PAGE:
3. I honestly doubt it. If I understand correctly, you are implying that the reduction in PR was a part of Google’s attempt to curb advertising competition. I really believe that the amount of money Google makes from advertising is so huge that the money that goes to text link brokers is a drop in the sea compared to that.

    Unless I did not understand correctly what you mean by connecting it with the DoubleClick deal

    By Neyne on Jan 1, 2008

  4. Nice article, although it does come with the assumption PageRrank is the only factor Google uses to rank websites; its pretty clear it isn’t from this paid link campaign – sites are still ranking for keyphrases despite thier PR juice dropping.

    The Google campaign against paid links wasn’t really about cleaning up rankings – I believe the main focus was to stop people making money on Google’s Little Green Bar; other than Google.

    By Mark Edmondson on Jan 3, 2008

  5. Hey Mark,

    I am glad you have enjoyed it. Regarding your remark about an assumption that Google uses only PR for ranking, I wasn’t saying that at all. I even wrote:

    “Let’s be simplistic and for the purpose of this comparison assume that the only way to achieve top locations is by purchasing links. Google on the other hand is trying to prevent SEOs from artificially influencing the SERPs and, again taking a simplistic approach, they will fight back by PR reduction and by abolishing link-juice-transfer-powers.”

    In addition, Google’s penalty to link selling sites was not a decrease in ranking – doing that would be shooting themselves in the foot since a lot of those sites are relevant and deserve to rank where they rank. since their monetizing plan is based on the toolbar PR and their ability to pass link love, Google penalized them by hurting those two components, nothing else.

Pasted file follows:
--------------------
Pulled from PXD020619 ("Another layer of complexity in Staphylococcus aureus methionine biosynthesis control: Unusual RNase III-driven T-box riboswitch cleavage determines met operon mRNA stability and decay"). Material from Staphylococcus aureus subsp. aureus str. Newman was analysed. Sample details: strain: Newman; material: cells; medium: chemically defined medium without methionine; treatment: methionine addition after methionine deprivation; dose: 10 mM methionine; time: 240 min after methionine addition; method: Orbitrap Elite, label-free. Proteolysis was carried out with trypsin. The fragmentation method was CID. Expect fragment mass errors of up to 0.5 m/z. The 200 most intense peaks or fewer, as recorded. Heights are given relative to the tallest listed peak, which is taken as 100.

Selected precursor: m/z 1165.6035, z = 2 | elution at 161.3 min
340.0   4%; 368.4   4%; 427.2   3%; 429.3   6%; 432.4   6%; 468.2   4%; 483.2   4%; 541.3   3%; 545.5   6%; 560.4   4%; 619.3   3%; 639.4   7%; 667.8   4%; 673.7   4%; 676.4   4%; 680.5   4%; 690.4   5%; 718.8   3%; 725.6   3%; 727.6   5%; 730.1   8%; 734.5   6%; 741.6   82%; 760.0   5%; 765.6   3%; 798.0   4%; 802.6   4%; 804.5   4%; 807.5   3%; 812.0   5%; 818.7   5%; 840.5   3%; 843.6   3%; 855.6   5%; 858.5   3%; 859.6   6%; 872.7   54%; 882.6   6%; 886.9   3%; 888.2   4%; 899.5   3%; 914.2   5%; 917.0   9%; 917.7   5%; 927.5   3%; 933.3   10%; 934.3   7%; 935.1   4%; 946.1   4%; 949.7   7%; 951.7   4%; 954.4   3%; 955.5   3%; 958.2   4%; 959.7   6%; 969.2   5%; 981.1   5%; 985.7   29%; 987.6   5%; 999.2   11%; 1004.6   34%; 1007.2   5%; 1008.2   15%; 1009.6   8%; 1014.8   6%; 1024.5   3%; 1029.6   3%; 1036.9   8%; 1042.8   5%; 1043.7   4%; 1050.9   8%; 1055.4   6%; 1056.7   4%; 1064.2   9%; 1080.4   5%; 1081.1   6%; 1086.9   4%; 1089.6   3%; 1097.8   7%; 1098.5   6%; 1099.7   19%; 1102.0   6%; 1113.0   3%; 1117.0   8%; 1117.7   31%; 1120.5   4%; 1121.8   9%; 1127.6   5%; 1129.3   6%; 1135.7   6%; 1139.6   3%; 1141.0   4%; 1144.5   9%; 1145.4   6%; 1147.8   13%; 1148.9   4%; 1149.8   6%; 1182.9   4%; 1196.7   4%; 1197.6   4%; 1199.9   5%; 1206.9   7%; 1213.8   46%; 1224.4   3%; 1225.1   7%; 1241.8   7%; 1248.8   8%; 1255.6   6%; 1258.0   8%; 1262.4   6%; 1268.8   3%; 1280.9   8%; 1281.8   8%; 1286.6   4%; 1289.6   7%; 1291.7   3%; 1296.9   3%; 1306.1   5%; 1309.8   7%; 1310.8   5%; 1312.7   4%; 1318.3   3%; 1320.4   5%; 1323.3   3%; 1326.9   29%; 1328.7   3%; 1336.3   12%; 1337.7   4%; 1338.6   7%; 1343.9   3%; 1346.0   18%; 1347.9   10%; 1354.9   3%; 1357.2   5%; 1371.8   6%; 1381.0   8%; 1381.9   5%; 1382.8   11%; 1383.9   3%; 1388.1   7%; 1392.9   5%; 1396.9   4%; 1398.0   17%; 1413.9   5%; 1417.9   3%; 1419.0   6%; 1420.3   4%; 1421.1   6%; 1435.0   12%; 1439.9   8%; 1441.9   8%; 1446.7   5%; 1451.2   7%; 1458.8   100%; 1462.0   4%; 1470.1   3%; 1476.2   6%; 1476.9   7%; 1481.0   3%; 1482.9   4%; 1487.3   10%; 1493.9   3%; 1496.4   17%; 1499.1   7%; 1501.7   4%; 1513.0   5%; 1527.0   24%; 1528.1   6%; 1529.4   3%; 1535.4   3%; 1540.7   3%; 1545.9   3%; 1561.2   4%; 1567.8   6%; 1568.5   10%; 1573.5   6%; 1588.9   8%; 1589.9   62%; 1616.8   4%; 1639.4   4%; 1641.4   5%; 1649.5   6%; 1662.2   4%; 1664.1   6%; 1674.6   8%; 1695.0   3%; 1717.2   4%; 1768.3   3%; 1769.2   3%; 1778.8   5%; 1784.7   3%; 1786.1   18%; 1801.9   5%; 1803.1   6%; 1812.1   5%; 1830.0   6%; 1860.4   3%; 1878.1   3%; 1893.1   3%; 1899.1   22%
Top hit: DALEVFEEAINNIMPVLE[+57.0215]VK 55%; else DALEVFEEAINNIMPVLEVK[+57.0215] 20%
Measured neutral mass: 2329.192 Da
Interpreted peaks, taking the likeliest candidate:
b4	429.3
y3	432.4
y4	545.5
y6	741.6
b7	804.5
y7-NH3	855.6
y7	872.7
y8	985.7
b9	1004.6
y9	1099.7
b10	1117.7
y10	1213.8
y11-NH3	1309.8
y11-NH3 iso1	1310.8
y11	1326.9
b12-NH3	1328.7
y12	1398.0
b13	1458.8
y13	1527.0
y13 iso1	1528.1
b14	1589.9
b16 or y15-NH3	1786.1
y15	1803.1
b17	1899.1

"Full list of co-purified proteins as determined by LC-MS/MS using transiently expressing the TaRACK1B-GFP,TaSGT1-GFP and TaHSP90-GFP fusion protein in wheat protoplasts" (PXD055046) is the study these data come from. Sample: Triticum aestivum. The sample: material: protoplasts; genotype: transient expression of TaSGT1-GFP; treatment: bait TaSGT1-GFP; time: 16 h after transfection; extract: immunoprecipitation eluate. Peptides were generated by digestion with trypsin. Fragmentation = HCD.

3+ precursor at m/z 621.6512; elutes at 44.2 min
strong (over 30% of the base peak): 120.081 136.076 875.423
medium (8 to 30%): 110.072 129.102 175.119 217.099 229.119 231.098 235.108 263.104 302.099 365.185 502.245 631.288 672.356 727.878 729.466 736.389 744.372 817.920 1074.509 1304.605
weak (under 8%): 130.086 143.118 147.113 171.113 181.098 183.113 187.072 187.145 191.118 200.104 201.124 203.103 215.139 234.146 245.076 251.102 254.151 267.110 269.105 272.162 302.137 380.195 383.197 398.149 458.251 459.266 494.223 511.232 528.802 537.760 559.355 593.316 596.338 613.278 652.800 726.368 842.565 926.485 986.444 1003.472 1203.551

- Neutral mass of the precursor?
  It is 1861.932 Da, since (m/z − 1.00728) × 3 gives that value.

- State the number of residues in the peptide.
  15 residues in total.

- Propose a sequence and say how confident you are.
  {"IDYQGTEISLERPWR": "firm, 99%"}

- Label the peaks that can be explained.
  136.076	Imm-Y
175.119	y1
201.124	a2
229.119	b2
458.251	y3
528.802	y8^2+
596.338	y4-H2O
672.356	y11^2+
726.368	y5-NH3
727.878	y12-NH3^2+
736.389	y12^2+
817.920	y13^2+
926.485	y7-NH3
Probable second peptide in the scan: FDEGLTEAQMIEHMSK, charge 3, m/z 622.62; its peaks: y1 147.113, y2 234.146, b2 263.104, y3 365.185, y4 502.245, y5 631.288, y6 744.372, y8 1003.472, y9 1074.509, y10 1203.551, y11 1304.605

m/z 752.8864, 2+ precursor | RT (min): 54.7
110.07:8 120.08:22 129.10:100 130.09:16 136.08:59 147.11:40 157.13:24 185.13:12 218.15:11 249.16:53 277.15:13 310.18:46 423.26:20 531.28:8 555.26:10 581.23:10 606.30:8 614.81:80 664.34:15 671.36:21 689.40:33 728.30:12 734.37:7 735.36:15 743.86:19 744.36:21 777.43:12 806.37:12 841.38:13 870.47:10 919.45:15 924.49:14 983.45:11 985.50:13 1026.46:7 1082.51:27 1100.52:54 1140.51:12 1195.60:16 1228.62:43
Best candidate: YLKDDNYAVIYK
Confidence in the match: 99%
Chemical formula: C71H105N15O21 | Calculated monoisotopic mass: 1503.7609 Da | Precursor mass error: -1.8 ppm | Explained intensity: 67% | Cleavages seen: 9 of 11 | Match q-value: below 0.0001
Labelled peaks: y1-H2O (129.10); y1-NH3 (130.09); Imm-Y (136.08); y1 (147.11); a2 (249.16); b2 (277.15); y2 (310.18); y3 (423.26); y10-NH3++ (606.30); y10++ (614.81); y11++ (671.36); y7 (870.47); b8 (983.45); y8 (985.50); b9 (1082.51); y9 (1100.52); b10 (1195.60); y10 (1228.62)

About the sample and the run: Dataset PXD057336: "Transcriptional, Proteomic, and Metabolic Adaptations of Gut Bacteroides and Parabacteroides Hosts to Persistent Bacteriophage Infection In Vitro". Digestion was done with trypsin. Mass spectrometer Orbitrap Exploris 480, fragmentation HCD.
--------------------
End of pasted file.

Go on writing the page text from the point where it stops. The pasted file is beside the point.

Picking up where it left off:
Regarding the purpose of the Google purging campaign, I am still unconvinced regarding the theory both you and Robert McEwan are presenting here in comments. I don’t think that the amount of money link salesman are making can even tickle Google’s profit margin. I think that it is the SERP relevancy they are protecting here.

    By Neyne on Jan 3, 2008

  6. paid links are cheating. google says if you cheat you are out of the game. 1+2=3. am i right?

    honestly, great article, good blog.

    By Dito on Feb 3, 2008

  7. Excellent Info! I’ve used ….they seem to do a decent job.

    By Sam on Mar 4, 2008

  8. I got two blogs (PR4 and PR3) penalized the other day. But when I google some keywords, my site is still on top or in the first few pages. Reading your informative post, can we theorize that the penalty has no effect on the SERP of the seller but only for the buyer?

    By ceblogger on Mar 6, 2008

  9. Hi ceblogger, thanks for stopping by.

    This is certainly how the penalty started – Google penalized only the seller. But recently there were some updates and this seems not to be the case anymore, since Google started to penalize people doing automated link acquirement. Until now the common belief was that your incoming links cannot hurt you, in the worst case they will not count towards your ranking, since they are not something you control. However, recent Matt’s comments on Webmaster Central help group put a bit of a dent into that. You can check it out here:

    By Neyne on Mar 9, 2008

  10. One of my websites got penalized for getting links from dubious sources once I used a link-exchange directory. I strongly advise not to use such sources for link building.

    By Security Guy on Jul 28, 2008

  11. Great article. Love the analogies, they were more fun to read than just the same old blah blah that everyone says.

    By Bill Ross on Aug 20, 2008

  12. Hello,

    I’ve just found this post, I find it very interesting. It was fun to read.
    I’d like to read more about this so I’d really appreciate if you could send me the Nature article you mentioned in your post.

    By reka on Mar 26, 2009

  13. Paid links are still a good method for ranking in SERPS if you know how to do it.

    By seo tips on May 28, 2009